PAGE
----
The other thing I started working on last year was basically putting hardscape around the beds and edges of the garden. Not fully done yet, but got a good start going. I didn’t want to do this for a long time as it involves basically giving up on any exposed soil that we don’t have things planted in. However, the reality is we spend way too much time weeding garden paths, the edges of the garden where the lawn encroaches and other areas mainly used for plant access and not for actually growing anything. That’s not the part of gardening I enjoy. I would rather spend time weeding just around actual plants, harvesting, amending the soil and so on. Practically, what I mean by hardscape is landscape fabric/weed barrier covered with stone. This has the added advantage of looking nice, keeping surrounding lawn from moving in and also may act as a heat sink to keep the overall garden micro-climate a bit warmer. Not sure on that last one, but seems reasonable.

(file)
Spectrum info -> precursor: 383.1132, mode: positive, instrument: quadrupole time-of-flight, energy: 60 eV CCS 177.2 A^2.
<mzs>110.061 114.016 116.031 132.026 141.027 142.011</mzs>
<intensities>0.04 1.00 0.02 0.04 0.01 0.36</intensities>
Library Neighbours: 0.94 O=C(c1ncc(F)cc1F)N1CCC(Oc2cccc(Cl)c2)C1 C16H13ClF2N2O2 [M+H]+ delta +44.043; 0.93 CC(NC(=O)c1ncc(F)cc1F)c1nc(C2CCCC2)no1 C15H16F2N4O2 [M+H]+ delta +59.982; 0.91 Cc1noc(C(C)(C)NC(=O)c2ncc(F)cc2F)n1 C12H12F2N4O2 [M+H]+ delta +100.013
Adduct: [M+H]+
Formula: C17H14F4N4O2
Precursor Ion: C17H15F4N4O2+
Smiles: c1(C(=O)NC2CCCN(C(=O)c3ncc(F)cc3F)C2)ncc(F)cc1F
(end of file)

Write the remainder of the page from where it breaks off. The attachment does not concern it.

I also finally started working on a dry stone wall last year and will continue this spring. I took a class a few years ago, so I know the basics. Don’t have much practical experience though, so I have a more experienced stone mason helping out. It’s been slow, but rewarding. The first wall is running along the back of our rear garden. Pictures to come as we start working on it again. We should have the first run of about 25 feet done this spring. It’s fairly short, about 30-36 inches tall. Looking very cool already.
Last weekend I did my first round of seed starting, so the 2020 growing year has begun. Hope to provide more updates this year than last.
For those of you waiting on bated breath to hear how we are progressing on our garden changes, I have an update for you. We are nearly done building the new raised beds and the hugelcultur mounds are now covered with dirt and ready to use.